One of the greatest problems inherent in government entitlement programs is their tendency to see people as victims who are both incapable of responsibility and unable to provide for themselves or others. As a consequence, the hand-out approach so quickly adopted leads to programs that actually further some of the root causes of the situation, encouraging behaviors that keep individuals in material and spiritual poverty.
Whether we’re talking about the third world or people in our own neighborhoods, the more effective way to bring meaningful, long-term change is to find ways to help people help themselves; to transition from victim to victor, and from dependence to independence. That means—among other things—they must engage in work, which should be seen as a tool for service and opportunity, not some system of oppression. Work is one of the ways we discover the value we can bring to others through our unique, God-given talents. Sometimes we need a reminder that everyone has something to give, not just take, and that we all win when we embrace it.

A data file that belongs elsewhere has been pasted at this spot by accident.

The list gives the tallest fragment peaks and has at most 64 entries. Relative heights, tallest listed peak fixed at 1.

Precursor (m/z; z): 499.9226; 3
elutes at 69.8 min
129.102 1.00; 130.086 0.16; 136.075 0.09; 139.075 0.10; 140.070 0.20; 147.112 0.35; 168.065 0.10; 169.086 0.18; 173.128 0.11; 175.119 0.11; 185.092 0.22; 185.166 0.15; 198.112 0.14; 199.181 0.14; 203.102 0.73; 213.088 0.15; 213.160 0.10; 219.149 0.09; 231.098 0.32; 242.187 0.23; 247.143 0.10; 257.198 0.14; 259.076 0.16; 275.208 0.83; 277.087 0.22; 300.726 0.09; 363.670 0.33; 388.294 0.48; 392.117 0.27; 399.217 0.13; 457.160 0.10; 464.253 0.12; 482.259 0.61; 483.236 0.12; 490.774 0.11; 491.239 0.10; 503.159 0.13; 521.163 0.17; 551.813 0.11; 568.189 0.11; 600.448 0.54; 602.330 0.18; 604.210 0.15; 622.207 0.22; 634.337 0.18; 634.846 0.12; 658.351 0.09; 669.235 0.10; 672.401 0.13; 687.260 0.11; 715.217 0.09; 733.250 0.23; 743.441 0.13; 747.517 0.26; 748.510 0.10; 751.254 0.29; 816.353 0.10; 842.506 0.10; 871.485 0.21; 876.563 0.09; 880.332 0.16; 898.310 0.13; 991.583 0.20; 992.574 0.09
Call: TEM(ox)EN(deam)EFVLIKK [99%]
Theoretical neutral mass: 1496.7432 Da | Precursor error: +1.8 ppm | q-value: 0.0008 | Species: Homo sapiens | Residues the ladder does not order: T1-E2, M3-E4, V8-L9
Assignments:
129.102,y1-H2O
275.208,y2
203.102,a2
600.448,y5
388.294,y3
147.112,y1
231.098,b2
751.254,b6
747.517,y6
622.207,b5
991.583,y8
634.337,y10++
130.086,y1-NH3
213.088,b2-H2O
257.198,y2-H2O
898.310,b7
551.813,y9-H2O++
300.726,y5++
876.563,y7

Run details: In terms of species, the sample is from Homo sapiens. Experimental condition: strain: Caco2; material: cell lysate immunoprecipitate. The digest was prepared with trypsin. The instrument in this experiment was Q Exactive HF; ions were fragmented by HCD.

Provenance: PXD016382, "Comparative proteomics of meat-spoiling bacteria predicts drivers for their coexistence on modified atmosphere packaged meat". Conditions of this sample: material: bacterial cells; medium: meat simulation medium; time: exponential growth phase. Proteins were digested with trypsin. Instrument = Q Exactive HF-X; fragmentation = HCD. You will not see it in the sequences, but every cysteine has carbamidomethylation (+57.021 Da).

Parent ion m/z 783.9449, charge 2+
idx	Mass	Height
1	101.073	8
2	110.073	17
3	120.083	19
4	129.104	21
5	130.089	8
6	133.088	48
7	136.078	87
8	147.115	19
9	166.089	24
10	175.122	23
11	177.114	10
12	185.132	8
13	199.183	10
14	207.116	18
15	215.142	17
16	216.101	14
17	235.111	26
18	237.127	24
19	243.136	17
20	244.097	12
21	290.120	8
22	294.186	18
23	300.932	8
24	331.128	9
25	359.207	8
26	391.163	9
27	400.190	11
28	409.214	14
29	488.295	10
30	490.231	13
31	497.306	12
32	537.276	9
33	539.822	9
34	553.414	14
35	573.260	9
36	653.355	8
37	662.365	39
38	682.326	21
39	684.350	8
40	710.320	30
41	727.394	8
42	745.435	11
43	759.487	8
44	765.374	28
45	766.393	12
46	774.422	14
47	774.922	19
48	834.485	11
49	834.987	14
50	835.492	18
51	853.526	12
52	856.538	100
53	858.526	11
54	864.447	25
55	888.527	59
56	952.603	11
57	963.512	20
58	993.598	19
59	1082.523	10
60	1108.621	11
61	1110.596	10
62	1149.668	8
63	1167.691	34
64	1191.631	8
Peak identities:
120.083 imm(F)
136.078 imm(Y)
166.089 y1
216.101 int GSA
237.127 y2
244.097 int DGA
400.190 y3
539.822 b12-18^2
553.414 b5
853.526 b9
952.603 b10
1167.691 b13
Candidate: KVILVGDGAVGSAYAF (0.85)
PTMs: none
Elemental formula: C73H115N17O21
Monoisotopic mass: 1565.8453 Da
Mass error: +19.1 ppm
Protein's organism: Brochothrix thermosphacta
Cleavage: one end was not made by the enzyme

To this point, an inspiring story comes from Chris Horst, director of development at Hope International, about his “special needs” brother Matthew. It is a story about the kind of good that can come when we see people as more than mouths to feed, and business as more than a profit center. Read Chris’ open letter to the CEO and President of Costco at his blog, Smorgasblurb.